Use P1RAW rather than P1This is the handle of the library cache object which the waiting session wants to acquire a pin on.Pin address
The actual object being waited on can be found usingSELECT kglnaown "Owner", kglnaobj "Object" FROM x$kglob WHERE kglhdadr='&P1RAW' ;
Use P2RAW rather than P2This is the address of the PIN itself.Encoded Mode & Namespace
In Oracle 7.0 - 8.1.7 inclusive the value is 10 * Mode + Namespace.
In Oracle 9.0 - 9.2 inclusive the value is 100 * Mode + Namespace.
Mode is the mode in which the pin is wanted. This is a number thus:
- 2 - Share mode
- 3 - Exclusive mode
Namespace is just the namespace number of the namespace in the library cache in which the required object lives:
- 0 SQL Area
- 1 Table / Procedure / Function / Package Header
- 2 Package Body
- 3 Trigger
- 4 Index
- 5 Cluster
- 6 Object
- 7 Pipe
- 13 Java Source
- 14 Java Resource
- 32 Java Data
The following SQL can be used to show the sessions which are holding and/or requesting pins on the object that given in P1 in the wait:SELECT s.sid, kglpnmod "Mode", kglpnreq "Req" FROM x$kglpn p, v$session s WHERE p.kglpnuse=s.saddr AND kglpnhdl='&P1RAW' ;An X request (3) will be blocked by any pins held S mode (2) on the object.
An S request (2) will be blocked by any X mode (3) pin held, or may queue behind some other X request.
Diagnosis of why there is a blocking scenario will usually need help from Oracle support. If you just want to clear the immediate issue then the SID information above should allow you to kill off any blocking sessions. Proper diagnosis will usually require you to collect 3 SYSTEMSTATE dumps at 30 seconds intervals then submit these to Oracle support with full details of the sessions and objects involved. To take a SYSTEMSTATE dump connect to the instance a user with ALTER SYSTEM privilege and issue the command:ALTER SESSION SET max_dump_file_size = UNLIMITED; ALTER SYSTEM SET EVENTS 'immediate trace name systemstate level 10';This will produce a trace file in USER_DUMP_DEST (or BACKGROUND_DUMP_DEST if connected to a shared server).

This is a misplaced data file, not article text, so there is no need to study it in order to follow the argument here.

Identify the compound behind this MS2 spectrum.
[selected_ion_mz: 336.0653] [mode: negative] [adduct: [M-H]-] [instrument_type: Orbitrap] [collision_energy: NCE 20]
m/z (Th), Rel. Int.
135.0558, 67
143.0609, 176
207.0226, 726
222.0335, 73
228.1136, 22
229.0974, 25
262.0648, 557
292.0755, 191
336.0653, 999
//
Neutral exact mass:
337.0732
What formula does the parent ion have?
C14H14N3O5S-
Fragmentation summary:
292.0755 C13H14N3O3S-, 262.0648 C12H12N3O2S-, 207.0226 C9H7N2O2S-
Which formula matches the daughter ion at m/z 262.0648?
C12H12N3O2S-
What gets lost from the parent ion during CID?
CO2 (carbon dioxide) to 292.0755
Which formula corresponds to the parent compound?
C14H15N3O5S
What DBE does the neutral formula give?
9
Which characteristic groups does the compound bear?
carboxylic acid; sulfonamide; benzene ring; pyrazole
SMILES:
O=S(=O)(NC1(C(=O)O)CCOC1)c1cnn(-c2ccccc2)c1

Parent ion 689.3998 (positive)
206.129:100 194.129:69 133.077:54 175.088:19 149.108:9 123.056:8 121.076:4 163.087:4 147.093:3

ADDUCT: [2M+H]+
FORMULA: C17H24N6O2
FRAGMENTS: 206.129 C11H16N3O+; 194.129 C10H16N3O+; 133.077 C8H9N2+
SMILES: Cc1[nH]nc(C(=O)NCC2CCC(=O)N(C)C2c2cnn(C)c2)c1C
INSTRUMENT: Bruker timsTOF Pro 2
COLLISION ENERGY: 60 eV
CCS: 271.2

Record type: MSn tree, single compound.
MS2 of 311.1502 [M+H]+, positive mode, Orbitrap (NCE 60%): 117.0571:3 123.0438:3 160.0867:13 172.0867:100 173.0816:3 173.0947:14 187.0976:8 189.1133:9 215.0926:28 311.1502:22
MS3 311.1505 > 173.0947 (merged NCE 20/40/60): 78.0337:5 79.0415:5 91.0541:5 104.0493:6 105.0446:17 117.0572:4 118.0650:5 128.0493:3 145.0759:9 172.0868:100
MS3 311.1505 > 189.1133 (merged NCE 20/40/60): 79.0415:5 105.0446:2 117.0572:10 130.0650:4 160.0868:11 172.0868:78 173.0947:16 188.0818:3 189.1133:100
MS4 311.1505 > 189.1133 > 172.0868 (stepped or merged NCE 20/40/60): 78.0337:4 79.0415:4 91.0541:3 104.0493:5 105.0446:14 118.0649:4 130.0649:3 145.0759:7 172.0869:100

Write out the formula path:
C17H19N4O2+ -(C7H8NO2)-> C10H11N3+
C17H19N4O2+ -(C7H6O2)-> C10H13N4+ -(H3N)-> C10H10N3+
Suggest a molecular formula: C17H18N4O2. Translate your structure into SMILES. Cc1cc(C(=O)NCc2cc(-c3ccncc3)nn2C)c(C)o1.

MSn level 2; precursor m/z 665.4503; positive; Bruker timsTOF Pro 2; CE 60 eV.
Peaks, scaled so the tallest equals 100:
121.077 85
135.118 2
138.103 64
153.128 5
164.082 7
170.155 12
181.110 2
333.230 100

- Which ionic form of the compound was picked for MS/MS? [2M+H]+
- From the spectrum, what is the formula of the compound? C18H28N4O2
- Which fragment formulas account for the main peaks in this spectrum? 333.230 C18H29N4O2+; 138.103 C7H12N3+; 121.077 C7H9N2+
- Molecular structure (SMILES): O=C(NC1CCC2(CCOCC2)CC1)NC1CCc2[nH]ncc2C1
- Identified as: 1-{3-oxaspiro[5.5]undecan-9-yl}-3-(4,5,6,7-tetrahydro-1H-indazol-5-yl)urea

In a Parallel Server or RAC environment SYSTEMSTATE dumps should be taken 3 times on each node.
If "library cache pin" waits form a significant amount of the wait time then it is important to determine if this is one or two sessions waiting long periods of time or a more serious general contention issue among lots of processes.
to see if the waits are across numerous sessions or isolated to one or two.
- Use sampling of
to see if the waits are always for a particular object (ie: a particular value of
to see if any statements have high values of LOADS as repeatedly reloading requires the pin in EXCLUSIVE mode.
- Sometime tracing user sessions which encounter waits can help (See Note 62160.1)
What to do to reduce these waits depends heavily on what blocking scenario is occuring. A common problem scenario is the use of DYNAMIC SQL from within PLSQL procedure where the PLSQL code is recompiled and the DYNAMIC SQL calls something which depends on the calling procedure.
- If there is general widespread waiting then the shared pool may need tuning. See
- If there is a blocking scenario collect evidence as described in Finding blockers above and contact Oracle support.
Tracing User sessions Note 62160.1
Shared Pool Tuning Note 62143.1
The above text makes reference to some X$ views. These are only visible to the SYS user and are not guaranteed to be available on all versions of Oracle. Customers are advised NOT to have any application code or scripts which rely on any X$ view.Note 62143.1.
The waiter waits up to 3 seconds (1 second if PMON) for the PIN to become available. If not available then the session waits again, incrementing SEQ# inHandle address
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